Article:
The software control side of things is a little more problematic as Apple devices have few if any apps for controlling MPD/Snapcast. The way I do it currently is to use a bit of software called YMPD which is a simple standalone web application that can be used to control an MPD instance. I've modified to to allow the control of the Snapserver as well, although not everything can be managed by it currently. Ideally, YMPD needs to be able to:

  • Connect to several MPD clients at once.
  • Manage the Snapserver streams (add/remove/rename/mute/unmute clients and groups).
  • Run on the media server machine.
  • Provide better handling of playlists.
  • Provide Smart playlists.

It may be easier to write a new client from scratch rather than try to shoehorn everything into the existing YMPD codebase.

Media Archive

This is where the actual audio files and playlists are located. In order for MPD to be able to use the data, there needs to be at least a readonly share on this machine, accessible by the media server, and all the media clients.

Personally, I use a Debian Linux server for this with Samba supplying a media share.

I think that the media server can be pretty much anything that can create a Samba/Windows share that can be at least read-only. Being able to write also allows playlists to be written if they're kept in the same directory tree as the audio. It also means that any of the clients can write to the audio files as well, which isn't a good idea. I'll have to move the playlists directory outside the music one and have a separate share for it.

Media Server

This is where all the audio is played and processed into one or more streams by Snapserver. All the actual audio data and playlists are kept on the Media Archive machine.

A Snapcast server instance is installed on this machine.

Install Debian Unstable on this machine - set hostname to 'media'.

Set ssh to run automatically on boot.

Set Media Archive share to mount automatically on boot - (fstab).

Update LAN DHCP server with MAC address and IP for media server and restart DHCP Server

sudo apt update
sudo apt upgrade
sudo install joe mpd alsa-tools alsa-utils telnet snapserver

There may be issues with the snapserver package not running properly - the .service file may need fixing by hand.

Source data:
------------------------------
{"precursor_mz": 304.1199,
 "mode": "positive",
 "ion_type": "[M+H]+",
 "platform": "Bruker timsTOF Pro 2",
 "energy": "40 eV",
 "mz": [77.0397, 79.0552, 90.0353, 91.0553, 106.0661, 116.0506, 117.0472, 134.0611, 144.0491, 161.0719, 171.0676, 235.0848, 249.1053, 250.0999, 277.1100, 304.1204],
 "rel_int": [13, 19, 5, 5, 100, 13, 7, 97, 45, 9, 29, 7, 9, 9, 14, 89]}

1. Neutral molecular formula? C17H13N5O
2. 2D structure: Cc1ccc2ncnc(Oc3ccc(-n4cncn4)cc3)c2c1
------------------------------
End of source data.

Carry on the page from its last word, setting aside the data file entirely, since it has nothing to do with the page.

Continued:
Do sudo joe /etc/mpd.conf and set music_directory “<mountpoint>” and playlist_directory “<mountpoint>” which get the audio files and playlists from the named share, alter bind_to_address to 'any', output to pipe, set port

To test, do telnet localhost 6600 which should display something like OK MPD 0.19.0 one one line - means MPD is working

Duplicate /etc/mpd.conf 4 times (mpd1.conf, etc.).

Duplicate /etc/default/mpd 4 time (mpd1, mpd2, etc.).

Duplicate systemd mpd file 4 times (mpd1, etc.).

Duplicate system mpd.socket file 4 times.

Edit mpd.conf - socket numbers, pid dir, and setup as slaves to the 6600 instance.

Repeat telnet test above for 6600, 6601, 6602, 6603, 6604

To test, do telnet localhost 6600, then update, then status, which should include updating_db: 1 near the end. Means MPD is getting audio file metadata from the source.

To add proper details to this.

Clients

These will have Snapclient running on it, output via ALSA.

Download Raspian Lite image from here

Unzip, and copy image onto a micro SD card dd if=/home/….img of=/dev/sdd bs=1M status=progress

Mount the 2 new created partitions on the SD

Do touch …/boot/ssh so the ssh server will automatically start on boot

Edit …/boot/cmdline.txt and add ip=192.168.0.x for temp static IP

Do scp snapclient_0.14.0_armhf.deb to RPi/home/pi/

Edit (as root) RPi/etc/hostname and set proper hostname

To add setup for X400 card

Unmount SD card, insert in RPi and boot

Do ssh pi@192.168.0.x

Do sudo apt update, sudo apt upgrade, sudo apt install joe alsa-tools alsa-utils

Do sudo joe /boot/cmdline.txt and remove ip=… item

Update DHCP server with hostname/mac from RPi

Do sudo dpkg -i snapclient… to install the snapcast client

Do sudo joe /etc/default/snapclient and add -h media

Do alsamixer and raise volume of PCM to c95%

For audio mixing, create /etc/asound.conf

pcm.!default {
  type mmap_emul
  slave.pcm "dmixer"
}

pcm.dmixer {
  type dmix
  ipc_key 1024
  ipc_perm 0660
  ipc_gid audio
  slave {
    pcm "hw:0,0"
    period_time 0
    period_size 1024
    buffer_size 8192
    rate 44100
    format "S16_LE"
    channels 2
  }
  bindings {
    0 0
    1 1
  }
}

ctl.mixer0 {
  type hw
  card 0
}

Restart RPi

Progress Notes

Hardware

The new setup of a NUC6 server with multiple Snapserver streams, each being supplied with audio data from a dedicated MPD instance seems to work rather well. I currently have 4 Raspberry Pi clients setup, one using WiFi, one using ethernet over mains, and 2 having direct ethernet connections. Streaming FLAC to all at once is fine. Having a second FLAC stream to 2 clients each also works fine. Need to see how having more WiFi clients affects things. May need to use Vorbis encoding to reduce bandwidth usage.